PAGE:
Finding time to talk is not just beneficial, it is critical; particularly having ‘the talk’ with aging parents. Aging, downsizing, medication, cognitive decline: these are all words that bring with them fear, worry, and anxiety. Where will I live? Will I take medication forever? Am I beginning to slow down? Will I depend on my children or live with them? Will I have to part with most of our things? Will I have to move far from my friends or my church family?
The topics are very common, but the questions can be very maddening, depending on the seniors and one’s relationship to them. Geriatric psychiatrist Ken Robbins (University of Wisconsin-Madison), states, “Start by realizing that there are fundamentally two different types of parents: those with whom you have a relationship in which you can be straightforward and they welcome your ideas and feedback, and those who tend to be more self-conscious or private and don’t welcome this kind of discussion — and may even find it somewhat insulting.”2
New limitations are always unwanted and often frustrating for aging adults. They may try to overlook, trivialize, or rationalize some of their new behaviors (memory loss, item misplacement), but to the family member it is evident that changes have occurred. Are these changes major enough to require attention? A simple assessment of the senior person in your life can be helpful:
- Hygiene – Is there neglect in brushing teeth, bathing, and changing clothes?
- Medications – Are the medications being taken as prescribed? Do they remember why they take the medicine? Have the medications run out with no refills?
- Nutrition – Do they have proper nutrition? Are they eating too much or not enough? Are their meals balanced? How old is the food in the refrigerator?
- Appearance – How does the house/apartment/room look? Does it need cleaning? Are there piles of mail that haven’t been opened? Does the kitchen have burnt pots or spoiled food?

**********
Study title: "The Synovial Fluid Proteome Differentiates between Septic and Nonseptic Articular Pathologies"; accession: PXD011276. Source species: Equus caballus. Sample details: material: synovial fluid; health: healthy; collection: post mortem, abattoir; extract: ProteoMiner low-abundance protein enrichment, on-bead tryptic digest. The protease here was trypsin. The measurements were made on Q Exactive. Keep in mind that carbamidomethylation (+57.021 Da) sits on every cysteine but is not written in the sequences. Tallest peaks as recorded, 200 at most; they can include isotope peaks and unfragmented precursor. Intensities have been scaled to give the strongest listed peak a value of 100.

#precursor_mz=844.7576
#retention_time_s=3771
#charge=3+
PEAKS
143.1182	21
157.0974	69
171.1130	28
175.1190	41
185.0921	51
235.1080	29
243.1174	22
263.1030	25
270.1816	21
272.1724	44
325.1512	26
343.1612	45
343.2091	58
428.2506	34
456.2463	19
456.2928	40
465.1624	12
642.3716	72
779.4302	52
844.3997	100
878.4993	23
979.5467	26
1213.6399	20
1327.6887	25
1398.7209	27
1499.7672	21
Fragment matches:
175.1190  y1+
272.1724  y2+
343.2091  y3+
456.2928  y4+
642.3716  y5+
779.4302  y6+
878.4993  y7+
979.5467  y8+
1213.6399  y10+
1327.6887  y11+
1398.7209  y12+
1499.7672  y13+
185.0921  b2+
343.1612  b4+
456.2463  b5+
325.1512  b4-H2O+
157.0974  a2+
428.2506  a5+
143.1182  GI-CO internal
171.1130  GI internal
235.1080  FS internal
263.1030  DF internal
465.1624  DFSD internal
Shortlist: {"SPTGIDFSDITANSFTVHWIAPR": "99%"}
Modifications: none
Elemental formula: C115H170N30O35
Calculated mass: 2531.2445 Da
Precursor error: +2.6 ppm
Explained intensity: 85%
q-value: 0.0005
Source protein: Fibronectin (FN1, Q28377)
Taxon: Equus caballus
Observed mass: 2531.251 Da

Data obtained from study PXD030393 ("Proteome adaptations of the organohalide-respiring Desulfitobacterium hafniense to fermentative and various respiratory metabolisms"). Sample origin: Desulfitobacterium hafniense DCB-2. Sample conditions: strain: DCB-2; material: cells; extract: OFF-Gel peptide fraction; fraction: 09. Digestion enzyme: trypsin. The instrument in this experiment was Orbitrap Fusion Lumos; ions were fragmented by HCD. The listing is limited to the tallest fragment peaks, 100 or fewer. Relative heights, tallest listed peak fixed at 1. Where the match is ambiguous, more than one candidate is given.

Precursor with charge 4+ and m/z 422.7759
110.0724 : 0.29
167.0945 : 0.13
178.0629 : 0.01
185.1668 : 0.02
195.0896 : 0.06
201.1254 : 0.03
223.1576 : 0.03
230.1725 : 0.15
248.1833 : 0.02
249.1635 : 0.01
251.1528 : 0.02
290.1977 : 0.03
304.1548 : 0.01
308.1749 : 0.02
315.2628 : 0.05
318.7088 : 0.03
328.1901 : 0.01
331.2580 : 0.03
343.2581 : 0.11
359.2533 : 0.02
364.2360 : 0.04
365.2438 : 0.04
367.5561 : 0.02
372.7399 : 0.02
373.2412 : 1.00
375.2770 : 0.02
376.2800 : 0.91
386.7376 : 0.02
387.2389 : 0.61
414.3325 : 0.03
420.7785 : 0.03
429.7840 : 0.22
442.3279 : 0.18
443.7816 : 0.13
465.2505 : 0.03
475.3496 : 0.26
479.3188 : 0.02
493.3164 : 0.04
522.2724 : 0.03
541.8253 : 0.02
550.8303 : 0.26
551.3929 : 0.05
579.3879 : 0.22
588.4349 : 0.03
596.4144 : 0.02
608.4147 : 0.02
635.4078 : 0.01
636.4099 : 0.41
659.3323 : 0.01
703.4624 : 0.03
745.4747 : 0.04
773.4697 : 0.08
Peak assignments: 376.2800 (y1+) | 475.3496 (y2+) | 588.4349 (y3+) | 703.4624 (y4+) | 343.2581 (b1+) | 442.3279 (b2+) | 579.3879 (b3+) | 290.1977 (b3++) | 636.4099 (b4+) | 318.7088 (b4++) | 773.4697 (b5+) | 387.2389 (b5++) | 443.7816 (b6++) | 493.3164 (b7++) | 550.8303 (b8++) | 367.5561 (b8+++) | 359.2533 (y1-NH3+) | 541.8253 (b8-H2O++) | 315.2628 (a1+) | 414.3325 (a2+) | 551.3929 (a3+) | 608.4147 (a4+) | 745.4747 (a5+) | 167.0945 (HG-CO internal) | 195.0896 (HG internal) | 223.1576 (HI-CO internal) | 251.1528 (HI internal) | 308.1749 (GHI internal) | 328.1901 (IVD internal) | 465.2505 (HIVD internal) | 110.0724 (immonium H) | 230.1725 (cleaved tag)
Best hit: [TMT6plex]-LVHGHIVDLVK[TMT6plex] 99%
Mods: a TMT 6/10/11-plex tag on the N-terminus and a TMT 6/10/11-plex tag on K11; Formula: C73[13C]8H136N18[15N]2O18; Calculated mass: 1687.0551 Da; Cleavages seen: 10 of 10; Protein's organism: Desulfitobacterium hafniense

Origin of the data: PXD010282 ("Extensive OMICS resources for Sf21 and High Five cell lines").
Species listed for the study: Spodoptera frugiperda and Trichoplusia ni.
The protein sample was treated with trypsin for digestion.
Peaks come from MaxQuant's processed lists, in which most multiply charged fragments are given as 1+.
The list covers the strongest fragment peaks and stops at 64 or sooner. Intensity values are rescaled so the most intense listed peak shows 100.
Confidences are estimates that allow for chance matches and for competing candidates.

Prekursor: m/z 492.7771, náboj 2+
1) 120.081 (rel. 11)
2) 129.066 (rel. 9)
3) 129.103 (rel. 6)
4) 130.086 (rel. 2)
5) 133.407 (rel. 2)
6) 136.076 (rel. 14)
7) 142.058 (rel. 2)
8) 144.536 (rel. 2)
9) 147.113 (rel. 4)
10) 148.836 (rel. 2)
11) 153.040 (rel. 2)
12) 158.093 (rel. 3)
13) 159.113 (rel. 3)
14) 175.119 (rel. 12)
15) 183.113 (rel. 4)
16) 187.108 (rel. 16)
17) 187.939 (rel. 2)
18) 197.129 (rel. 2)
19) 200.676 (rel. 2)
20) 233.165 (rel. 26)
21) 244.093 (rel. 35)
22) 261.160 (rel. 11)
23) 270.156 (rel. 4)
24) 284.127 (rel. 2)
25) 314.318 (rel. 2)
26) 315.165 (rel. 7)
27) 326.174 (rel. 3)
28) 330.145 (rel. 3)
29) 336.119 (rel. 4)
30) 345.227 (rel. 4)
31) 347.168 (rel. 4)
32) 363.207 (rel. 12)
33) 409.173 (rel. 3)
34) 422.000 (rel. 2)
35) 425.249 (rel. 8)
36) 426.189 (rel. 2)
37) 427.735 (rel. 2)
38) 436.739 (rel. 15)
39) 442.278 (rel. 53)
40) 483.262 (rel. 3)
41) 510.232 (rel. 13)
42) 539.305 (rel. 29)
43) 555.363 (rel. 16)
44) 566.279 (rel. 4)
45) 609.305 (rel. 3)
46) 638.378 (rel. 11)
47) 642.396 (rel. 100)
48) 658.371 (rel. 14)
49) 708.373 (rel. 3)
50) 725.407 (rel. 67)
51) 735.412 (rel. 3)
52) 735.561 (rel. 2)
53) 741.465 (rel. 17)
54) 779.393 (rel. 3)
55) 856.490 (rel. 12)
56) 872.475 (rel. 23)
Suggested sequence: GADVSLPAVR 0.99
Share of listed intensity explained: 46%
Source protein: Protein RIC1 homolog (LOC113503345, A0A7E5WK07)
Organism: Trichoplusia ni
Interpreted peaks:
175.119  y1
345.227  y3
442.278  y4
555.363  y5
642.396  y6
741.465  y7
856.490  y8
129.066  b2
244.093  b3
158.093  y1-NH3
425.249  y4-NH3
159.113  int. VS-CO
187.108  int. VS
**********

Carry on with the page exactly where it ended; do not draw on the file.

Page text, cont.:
- Energy – Are simple task now overwhelming?
- Socializing – Have they stopped going outside? Do they still interact with friends?
- Safety – Have they said, “Oh, I can drive, I just don’t like to drive, especially at night”? Have they had automobile accidents where they may have forgotten where the brake pedal was? Are they able to find their way back home from a familiar location?
Postponing this conversation with your parents (or with yourself) doesn’t make it any easier. Understandably, it can be extremely difficult for everyone. However, early intervention ensure that transitions have the best outcome. The conversations should be nonjudgmental, nonthreatening, and non-accusatory. A posture of love and support will always facilitate transitions associated with seniors. If they resist, give them a few ideas they can think on (e.g. pictures of a potential new place, the advantages of relocating: the opportunity to repaint the bedroom and bring some of their furniture if they are moving in with your family). Revisit the conversation later.
The reality of having multigenerational households has its challenges and can cause disharmony in the household. In order to minimize conflict, the family should first consider:
- Compatibility – Are we compatible? Are we comfortable living with an aging relative?
- Safety – Is your house (bathroom, kitchen, bedroom) free of dangerous items? Develop and review a home safety plan.
- Availability – Do you have a first floor bedroom, free from stairs?
- Accessibility – Will a ramp need to be installed, or any other modifications?
- Desirability – Will the family have the time, energy, or desire to devote to an aging loved one?
- Illness – What will happen if the aging loved one becomes ill (Alzheimer’s, dementia or any other health-related episode)?
- Assistance – Will your loved one need additional assistance (e.g. caregiver or in-home nurse)?
Plans should be in place in the event of any emergency before the loved one moves in. The plans should be discussed with all persons involved regarding the roles and responsibilities each one will play. Though apparently overwhelming, this can be most rewarding and reassuring. You will know they will receive the best of care by a loved one or a caregiver selected by the family. It is easier to watch your loved one at your home while caring for your own family (spouse and/or children) rather than care for the loved one at a different location. Furthermore, it affords you the irredeemable opportunity for quality time during their final life season.